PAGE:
The CPF plots indicated that this factor mainly originated from the west with conditional probability values of approximately 0.44. It is mainly affected by Zijinshan Park, which is located ∼1 km to the west of the monitoring site. Additionally, the diurnal pattern of the biogenic sources showed obvious T dependence, with the highest concentration at midday that could be associated with photosynthetic activity.
3.3.7 Comparison between the composite source profiles and the PMF factors
As shown in Fig. S5, the source profiles derived from the PMF analysis were compared with their sources attributed from the source profiles. The data of the source profiles were derived from a local tunnel experiment and a review of the most recent literature. The source profiles for solvent use correlated most strongly between the two methods (R=0.84). A study by Jin et al. (2021) identified that low-carbon alkanes (e.g., ethane, propane, and isopentane), alkenes (e.g., ethylene, propene, and 1-butene), and aromatics (e.g., benzene, toluene, and m/p-xylene) were the main groups in the tunnel study and that vehicle emissions agreed well between this factor and the source profiles (R=0.59). Different profiles of combustion sources were investigated, and the correlation between the results of NG combustion and the PMF factor was strongest (R=0.57). The above results are to be expected because Zhengzhou has gradually phased out coal-fired boilers and replaced them with gas boilers in recent years. As for industrial sources, the correlation between the two methods was 0.43. The C2–C3 hydrocarbons accounted for a high proportion in factor 1, whereas the content of aromatics was lower. Industrial production of nonmetallic mineral products in Zhengzhou is reasonably well developed, which leads to large emissions of ethane and propane. The main contributing source of aromatic hydrocarbons is rubber and plastics. However, the scale of the enterprises involved in their production is far lower than that in the Pearl River Delta; consequently, the emission of aromatic hydrocarbons is lower in Zhengzhou.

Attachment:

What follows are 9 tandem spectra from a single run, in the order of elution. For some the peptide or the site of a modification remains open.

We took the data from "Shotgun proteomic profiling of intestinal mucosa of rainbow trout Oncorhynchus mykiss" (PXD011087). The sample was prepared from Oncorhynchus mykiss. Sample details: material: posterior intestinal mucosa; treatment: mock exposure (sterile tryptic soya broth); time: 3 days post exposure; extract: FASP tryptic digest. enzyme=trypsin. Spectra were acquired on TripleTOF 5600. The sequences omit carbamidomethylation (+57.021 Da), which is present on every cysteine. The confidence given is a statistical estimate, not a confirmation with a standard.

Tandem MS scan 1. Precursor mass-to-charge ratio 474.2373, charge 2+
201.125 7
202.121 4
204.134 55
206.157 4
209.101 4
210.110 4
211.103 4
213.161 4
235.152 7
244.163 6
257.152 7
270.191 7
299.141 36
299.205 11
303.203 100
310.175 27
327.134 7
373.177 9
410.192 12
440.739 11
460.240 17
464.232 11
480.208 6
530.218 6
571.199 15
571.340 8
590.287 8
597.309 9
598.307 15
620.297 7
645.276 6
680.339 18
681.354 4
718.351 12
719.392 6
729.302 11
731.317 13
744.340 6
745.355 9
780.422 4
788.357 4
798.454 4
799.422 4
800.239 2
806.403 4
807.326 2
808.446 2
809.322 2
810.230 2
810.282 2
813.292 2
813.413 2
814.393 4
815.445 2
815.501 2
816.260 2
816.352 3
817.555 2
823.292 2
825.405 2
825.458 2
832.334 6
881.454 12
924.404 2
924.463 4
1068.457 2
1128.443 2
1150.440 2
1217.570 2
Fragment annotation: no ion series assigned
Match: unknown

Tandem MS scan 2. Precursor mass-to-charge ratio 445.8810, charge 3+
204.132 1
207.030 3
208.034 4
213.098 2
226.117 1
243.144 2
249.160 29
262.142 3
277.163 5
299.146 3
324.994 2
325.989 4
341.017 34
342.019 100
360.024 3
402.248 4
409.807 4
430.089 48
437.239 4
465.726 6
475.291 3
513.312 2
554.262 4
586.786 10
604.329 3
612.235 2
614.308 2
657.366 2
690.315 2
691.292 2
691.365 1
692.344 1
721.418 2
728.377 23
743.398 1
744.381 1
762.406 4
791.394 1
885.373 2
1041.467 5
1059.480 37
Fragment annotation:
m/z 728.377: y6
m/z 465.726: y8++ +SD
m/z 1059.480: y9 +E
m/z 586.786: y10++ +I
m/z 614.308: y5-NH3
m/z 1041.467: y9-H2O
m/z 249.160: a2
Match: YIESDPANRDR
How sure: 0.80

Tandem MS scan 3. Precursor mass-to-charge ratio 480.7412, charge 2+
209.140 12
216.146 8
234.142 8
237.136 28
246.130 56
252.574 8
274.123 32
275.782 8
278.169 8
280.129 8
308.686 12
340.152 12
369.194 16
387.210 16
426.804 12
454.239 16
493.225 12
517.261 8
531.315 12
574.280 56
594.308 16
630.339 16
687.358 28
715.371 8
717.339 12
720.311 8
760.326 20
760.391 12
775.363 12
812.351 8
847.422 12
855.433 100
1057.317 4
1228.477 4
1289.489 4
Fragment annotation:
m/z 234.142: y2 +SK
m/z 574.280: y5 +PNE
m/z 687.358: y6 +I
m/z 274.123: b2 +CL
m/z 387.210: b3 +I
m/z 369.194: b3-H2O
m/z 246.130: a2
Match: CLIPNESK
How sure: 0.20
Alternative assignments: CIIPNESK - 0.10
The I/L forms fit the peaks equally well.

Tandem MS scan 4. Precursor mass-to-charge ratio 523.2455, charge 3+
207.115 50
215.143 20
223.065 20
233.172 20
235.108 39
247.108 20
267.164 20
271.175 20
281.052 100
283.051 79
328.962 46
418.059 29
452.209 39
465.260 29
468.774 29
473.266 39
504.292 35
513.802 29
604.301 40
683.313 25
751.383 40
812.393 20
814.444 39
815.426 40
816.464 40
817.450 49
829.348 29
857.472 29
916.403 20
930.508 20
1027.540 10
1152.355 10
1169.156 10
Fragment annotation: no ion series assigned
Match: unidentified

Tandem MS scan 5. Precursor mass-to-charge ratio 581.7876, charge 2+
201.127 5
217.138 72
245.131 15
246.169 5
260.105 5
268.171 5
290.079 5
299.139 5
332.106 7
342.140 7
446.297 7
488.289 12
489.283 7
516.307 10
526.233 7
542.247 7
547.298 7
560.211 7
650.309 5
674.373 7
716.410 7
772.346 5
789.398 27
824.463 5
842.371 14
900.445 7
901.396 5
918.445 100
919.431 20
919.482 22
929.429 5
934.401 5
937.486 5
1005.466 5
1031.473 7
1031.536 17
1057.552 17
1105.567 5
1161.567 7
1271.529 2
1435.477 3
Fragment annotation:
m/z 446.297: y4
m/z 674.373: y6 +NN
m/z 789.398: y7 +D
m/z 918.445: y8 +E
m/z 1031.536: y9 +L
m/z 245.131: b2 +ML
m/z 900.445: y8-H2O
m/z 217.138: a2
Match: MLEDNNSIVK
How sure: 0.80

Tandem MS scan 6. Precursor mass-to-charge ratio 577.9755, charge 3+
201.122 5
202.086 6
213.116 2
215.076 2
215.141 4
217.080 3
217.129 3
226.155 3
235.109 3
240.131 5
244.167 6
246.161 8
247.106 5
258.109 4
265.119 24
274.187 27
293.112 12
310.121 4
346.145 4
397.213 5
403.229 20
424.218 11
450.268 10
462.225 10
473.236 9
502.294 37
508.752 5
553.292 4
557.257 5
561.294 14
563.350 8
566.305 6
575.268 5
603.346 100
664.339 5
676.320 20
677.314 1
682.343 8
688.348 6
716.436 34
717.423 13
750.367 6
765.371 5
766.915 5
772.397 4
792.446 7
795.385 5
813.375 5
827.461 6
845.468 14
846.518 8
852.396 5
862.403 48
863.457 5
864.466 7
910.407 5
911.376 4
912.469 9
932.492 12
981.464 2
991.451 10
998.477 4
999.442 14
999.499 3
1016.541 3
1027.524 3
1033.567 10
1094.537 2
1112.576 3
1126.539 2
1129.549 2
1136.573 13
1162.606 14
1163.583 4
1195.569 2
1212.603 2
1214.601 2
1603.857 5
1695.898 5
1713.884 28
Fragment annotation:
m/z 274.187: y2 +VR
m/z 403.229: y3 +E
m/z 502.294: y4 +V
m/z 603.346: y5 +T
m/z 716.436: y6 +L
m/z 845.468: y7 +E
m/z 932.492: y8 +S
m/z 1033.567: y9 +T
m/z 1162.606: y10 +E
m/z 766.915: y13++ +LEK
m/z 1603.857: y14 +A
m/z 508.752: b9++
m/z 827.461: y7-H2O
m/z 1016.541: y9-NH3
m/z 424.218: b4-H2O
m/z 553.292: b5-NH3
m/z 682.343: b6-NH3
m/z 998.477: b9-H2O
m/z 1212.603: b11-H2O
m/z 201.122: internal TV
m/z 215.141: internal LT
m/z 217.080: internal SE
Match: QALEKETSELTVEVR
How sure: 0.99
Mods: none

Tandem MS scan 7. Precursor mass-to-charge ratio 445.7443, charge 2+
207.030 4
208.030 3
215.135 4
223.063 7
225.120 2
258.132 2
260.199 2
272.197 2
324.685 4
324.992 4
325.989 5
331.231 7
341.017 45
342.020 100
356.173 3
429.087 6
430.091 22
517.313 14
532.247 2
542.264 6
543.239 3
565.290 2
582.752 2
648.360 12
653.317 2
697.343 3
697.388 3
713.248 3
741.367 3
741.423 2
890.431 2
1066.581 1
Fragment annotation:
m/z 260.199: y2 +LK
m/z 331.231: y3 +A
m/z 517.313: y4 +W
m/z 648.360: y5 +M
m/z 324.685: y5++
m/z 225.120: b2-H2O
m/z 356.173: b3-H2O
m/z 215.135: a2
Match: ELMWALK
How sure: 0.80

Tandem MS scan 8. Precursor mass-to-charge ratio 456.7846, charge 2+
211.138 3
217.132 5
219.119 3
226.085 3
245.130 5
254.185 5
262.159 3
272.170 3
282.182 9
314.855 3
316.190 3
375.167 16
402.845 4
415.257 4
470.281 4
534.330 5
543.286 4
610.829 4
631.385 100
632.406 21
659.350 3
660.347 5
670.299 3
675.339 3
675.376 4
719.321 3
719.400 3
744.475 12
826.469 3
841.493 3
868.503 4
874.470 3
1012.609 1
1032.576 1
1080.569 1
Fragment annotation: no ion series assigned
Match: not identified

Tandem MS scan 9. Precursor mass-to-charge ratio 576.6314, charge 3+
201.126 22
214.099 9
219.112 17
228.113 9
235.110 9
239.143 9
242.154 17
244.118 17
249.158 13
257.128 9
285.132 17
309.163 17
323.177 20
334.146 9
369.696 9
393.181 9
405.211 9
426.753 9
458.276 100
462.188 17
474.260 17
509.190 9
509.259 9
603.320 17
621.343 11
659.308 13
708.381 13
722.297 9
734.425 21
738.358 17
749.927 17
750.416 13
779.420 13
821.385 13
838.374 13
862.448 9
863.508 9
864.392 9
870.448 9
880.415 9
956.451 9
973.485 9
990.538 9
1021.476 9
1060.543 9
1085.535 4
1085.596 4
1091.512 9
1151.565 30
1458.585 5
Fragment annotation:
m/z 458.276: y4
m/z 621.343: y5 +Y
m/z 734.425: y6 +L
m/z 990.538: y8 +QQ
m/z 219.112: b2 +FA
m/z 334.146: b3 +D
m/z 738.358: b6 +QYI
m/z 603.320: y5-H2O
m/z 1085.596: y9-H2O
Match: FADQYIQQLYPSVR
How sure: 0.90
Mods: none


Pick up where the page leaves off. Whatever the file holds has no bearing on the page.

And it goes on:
3.4 VOC source contributions
3.4.1 Interannual variation
The concentration contributions of each VOC source during 2018–2020 are shown in Fig. 6. In 2018, vehicular emissions were the largest contributor to VOC mixing ratios (32 %), followed by industrial sources (21 %), solvent use (19 %), and LPG/NG (15 %). The contribution of fuel burning and biogenic sources accounted for 9 % and 4 % of the total VOC concentration, respectively. As for 2019, vehicle emissions made the largest contribution (38 %) to atmospheric VOCs. The second most significant source was industrial sources, accounting for 18 % of the total. The contribution of solvent use, LPG/NG, fuel burning, and biogenic sources to atmospheric VOCs was 17 %, 15 %, 11 %, and 2 %, respectively, in 2019. Vehicular emissions, LPG/NG, industrial sources, solvent use, fuel burning, and biogenic sources accounted for 39 %, 18 %, 17 %, 15 %, 9 %, and 3 %, respectively, in 2020.
In summary, vehicle emissions and industrial sources made the largest contributions in all 3 years. Moreover, the proportions of the contributions of vehicle emissions and LPG/NG have increased with each passing year. As a transportation hub city, the number of motor vehicles in Zhengzhou has maintained a rate of growth of 0.4 million annually during the past 5 years, and the total number of vehicles exceeded 4.5 million in 2020 (X. Gu et al., 2019). Thus, vehicle emissions represent an important source of ambient VOCs in Zhengzhou. Both LPG and NG are used widely in residential life, industrial production, and motor vehicles. In terms of the actual situation of the monitoring site, residential emissions might represent the main source of LPG/NG. With adjustment of the energy structure, most industrial enterprises and taxis in Zhengzhou now use NG as energy or fuel. It should be noted that the proportion of the contributions from industrial and solvent sources has presented an annual downward trend. In recent years, Zhengzhou has implemented special actions designed to reduce VOC emissions, focusing on the control of industrial and scattered small-scale pollution enterprises. According to the results obtained using the PMF model, it is speculated that the effect of such policy control has been remarkable.
3.4.2 Seasonal variation